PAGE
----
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Now, non-councillors too can stand for Rajasthan civic body chief polls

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The Times Of India
17th October, 2019 07:38 IST

Jaipur: The state government issued a gazette notification on Wednesday allowing any citizen or non-elected person to stand for elections to the posts of mayors and chairpersons in civic bodies this year. It was recently decided to hold indirect elections for the top posts in municipal bodies.

This is being introduced for the first time in the state. Under the new rule, it will not be mandatory for a mayor or chairperson aspirant to be a councillor to stand for elections. Any person can be proposed by a political party and can be elected by councillors. The Rajasthan Municipal (Election) Rules, 2019, has been amended to the effect after the notification was issued.

The Congress party, which managed to secure the posts of Jaipur’s mayor and Zila Parishad Pramukh recently, is hoping that the new rule would favour them. “The party bagged both the posts, despite BJP having a majority,” a senior Congress leader said on condition of anonymity.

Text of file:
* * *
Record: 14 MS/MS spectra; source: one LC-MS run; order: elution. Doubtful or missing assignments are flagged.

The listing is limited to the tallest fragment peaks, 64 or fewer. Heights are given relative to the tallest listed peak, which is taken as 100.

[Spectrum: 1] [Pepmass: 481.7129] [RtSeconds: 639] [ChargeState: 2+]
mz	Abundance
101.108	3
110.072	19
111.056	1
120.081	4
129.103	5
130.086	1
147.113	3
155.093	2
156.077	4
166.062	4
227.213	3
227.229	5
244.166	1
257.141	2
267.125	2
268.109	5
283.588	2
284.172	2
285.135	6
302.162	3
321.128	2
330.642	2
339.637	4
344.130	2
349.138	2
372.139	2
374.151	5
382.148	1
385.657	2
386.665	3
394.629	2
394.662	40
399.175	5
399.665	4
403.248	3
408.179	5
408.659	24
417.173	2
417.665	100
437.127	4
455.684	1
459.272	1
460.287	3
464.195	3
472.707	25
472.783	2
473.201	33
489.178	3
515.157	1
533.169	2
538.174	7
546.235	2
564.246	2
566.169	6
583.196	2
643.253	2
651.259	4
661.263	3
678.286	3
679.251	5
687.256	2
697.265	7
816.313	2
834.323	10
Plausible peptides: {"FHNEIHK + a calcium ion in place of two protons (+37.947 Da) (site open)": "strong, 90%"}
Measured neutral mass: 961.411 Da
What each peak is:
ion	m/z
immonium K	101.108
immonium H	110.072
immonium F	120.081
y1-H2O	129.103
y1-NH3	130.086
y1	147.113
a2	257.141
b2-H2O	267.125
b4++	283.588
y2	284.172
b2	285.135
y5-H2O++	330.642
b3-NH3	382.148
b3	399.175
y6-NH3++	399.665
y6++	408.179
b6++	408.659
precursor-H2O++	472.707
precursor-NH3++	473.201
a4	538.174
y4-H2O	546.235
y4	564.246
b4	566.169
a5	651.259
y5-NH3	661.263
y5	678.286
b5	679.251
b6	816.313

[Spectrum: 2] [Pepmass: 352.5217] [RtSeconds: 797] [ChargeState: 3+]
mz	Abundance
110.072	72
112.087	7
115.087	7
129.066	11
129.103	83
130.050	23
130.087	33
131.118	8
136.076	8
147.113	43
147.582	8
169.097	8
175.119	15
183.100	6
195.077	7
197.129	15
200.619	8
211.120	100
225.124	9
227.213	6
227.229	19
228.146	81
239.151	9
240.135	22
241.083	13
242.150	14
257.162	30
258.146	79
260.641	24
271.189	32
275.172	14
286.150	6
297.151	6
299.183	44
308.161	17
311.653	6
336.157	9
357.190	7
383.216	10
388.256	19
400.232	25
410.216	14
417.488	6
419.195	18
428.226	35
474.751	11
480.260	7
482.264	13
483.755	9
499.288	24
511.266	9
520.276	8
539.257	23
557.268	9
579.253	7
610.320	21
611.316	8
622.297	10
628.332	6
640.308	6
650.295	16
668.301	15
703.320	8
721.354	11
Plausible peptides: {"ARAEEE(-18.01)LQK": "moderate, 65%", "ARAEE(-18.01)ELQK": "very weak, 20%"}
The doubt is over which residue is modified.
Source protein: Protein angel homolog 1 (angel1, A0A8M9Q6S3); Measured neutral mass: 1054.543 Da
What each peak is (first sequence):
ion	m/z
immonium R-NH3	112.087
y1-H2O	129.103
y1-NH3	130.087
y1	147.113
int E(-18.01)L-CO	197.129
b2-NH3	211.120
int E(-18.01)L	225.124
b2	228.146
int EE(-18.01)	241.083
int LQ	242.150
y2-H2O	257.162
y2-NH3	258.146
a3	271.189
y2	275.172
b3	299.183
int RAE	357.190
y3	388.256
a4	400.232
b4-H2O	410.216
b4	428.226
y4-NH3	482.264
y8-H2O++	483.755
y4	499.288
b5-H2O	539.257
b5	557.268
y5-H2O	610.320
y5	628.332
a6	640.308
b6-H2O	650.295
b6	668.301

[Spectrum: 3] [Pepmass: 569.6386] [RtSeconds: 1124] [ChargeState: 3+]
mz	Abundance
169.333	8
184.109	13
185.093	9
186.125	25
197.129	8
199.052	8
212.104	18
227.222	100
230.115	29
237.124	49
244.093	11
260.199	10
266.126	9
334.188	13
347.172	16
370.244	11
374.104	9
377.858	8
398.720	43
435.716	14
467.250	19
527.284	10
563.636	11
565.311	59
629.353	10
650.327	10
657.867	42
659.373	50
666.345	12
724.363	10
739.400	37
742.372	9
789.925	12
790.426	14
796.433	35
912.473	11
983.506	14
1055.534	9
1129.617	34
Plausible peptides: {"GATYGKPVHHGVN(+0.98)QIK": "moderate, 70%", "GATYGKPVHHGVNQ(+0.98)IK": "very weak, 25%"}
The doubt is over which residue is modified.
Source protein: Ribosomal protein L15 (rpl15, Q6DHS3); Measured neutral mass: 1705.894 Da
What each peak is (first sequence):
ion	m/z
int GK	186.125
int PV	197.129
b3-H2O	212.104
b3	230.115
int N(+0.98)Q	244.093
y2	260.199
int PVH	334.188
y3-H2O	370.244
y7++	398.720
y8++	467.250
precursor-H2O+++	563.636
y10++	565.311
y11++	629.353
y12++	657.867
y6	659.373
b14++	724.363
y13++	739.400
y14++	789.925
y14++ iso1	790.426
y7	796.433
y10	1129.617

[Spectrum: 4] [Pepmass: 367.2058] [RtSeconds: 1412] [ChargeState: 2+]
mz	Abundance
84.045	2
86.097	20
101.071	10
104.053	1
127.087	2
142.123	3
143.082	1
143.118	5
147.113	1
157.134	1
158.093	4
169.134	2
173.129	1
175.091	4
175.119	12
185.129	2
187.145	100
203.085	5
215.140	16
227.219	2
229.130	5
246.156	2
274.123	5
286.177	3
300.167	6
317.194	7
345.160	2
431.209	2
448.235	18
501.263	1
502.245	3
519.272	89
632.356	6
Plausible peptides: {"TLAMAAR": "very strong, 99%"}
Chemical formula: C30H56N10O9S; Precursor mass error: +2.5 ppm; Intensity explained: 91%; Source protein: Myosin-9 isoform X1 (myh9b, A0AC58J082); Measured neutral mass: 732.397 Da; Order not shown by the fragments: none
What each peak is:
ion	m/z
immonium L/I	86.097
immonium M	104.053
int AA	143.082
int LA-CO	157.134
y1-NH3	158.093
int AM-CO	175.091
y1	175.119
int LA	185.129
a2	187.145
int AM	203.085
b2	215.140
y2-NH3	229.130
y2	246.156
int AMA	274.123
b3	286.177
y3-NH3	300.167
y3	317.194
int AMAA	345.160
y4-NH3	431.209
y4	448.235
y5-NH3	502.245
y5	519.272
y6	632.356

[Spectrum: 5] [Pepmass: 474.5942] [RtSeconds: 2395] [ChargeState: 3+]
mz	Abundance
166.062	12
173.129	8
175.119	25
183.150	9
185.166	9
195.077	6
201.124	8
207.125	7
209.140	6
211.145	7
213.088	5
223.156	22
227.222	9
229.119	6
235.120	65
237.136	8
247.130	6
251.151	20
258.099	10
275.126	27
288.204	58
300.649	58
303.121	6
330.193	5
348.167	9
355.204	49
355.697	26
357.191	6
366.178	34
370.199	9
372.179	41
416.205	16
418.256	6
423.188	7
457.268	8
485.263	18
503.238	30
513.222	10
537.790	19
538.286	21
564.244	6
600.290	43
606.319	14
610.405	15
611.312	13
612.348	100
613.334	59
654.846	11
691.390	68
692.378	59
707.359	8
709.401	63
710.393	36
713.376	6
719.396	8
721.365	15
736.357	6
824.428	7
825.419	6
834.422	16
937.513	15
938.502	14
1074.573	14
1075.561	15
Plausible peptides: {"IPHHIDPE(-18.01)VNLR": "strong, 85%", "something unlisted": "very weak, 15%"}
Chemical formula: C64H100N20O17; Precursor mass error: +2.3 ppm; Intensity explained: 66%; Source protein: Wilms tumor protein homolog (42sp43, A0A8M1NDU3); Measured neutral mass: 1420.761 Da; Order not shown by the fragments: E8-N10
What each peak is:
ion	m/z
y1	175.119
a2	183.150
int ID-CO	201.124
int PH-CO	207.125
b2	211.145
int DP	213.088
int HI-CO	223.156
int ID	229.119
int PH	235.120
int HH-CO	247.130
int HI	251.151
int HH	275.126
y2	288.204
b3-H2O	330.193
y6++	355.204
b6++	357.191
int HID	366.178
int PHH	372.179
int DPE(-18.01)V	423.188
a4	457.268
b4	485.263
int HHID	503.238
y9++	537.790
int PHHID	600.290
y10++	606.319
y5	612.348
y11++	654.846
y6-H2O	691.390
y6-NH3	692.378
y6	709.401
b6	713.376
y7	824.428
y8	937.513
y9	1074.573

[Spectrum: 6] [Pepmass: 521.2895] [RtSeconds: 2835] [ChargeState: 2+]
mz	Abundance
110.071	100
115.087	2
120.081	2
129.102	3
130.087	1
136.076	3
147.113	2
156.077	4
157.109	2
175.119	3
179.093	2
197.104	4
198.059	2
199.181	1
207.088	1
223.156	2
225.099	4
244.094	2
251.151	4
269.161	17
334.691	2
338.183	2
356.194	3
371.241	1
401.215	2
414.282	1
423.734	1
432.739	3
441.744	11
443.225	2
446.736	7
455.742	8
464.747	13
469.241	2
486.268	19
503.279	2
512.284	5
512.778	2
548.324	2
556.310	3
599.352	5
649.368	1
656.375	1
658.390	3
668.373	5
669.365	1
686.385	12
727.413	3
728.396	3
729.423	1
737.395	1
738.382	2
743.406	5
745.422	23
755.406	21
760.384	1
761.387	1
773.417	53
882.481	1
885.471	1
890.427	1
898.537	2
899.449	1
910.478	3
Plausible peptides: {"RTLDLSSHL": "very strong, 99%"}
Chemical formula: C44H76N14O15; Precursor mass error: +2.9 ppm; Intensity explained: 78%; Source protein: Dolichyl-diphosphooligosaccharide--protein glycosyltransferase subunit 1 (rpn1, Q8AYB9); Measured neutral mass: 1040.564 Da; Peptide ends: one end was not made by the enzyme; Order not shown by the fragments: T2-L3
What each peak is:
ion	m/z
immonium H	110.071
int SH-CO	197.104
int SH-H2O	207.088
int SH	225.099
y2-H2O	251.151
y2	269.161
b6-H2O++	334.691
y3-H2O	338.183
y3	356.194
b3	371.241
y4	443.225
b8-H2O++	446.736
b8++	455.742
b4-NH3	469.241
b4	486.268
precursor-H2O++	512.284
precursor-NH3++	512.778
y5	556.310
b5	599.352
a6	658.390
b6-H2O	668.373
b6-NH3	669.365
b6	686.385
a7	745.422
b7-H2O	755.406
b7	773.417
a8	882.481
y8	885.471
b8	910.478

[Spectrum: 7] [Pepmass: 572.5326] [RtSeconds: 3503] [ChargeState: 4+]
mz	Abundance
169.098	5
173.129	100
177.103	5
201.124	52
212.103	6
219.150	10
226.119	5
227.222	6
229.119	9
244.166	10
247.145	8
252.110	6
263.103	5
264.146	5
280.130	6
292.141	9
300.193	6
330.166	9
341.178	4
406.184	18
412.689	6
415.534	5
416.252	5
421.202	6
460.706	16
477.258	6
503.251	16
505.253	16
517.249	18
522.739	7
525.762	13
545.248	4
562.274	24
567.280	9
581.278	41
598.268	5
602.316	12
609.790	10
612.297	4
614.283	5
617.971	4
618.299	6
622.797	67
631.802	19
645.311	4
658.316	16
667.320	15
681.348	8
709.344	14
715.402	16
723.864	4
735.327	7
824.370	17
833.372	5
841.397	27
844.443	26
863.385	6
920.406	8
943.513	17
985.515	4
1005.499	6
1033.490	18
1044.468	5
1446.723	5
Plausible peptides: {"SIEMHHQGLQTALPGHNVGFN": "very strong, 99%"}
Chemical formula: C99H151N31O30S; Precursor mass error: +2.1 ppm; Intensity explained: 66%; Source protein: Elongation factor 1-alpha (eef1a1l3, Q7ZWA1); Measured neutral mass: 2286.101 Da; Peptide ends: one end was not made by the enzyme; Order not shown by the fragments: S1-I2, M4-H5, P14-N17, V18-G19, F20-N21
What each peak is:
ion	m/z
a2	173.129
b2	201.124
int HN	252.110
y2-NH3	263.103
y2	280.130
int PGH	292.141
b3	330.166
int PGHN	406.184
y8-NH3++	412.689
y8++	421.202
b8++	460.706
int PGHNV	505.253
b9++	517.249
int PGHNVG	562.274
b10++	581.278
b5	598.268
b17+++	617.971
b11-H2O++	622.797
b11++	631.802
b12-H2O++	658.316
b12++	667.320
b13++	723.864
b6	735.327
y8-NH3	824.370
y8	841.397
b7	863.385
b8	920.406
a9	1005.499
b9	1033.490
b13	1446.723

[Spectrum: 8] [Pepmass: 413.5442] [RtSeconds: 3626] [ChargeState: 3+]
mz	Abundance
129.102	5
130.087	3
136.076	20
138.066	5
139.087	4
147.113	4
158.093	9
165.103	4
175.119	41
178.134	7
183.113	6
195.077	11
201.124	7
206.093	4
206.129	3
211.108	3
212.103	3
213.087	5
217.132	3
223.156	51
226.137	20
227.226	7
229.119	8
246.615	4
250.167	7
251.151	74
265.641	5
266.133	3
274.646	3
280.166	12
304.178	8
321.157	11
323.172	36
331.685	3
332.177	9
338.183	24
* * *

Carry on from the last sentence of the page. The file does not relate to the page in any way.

“Vishnu Lahta won as mayor in a house which had 90 councillors, with BJP accounting for 63 members, Congress 18, and nine independents. Even if a party does not get a majority now, there’s the possibility of winning the top post,” he explained.

Elections to 52 local urban bodies will be held this year. Except for Ajmer municipal corporation, five others in Jaipur, Udaipur, Jodhpur, Bikaner and Kota will also go to polls in November-December.

After announcing indirect elections to appoint urban local body heads, the experiment is being carried out by the ruling party to secure its turf in municipalities and corporations. “The first direct elections of heads of civic bodies was held in 2009 when the Congress won the top posts in Jaipur, Kota and Jodhpur without having a majority. According to the feedback from party workers, the new method could yield good results for the party,” the source said.

The new rule has once again given hopes to leaders who were eyeing mayoral posts under the earlier proposed direct elections. After the state government announced indirect polls, many heavy weights, who had planned to contest from both parties, had withdrawn from the contest. Former ministers, leading businessmen and even social activists had earlier lobbied with BJP and Congress for nominations to top posts.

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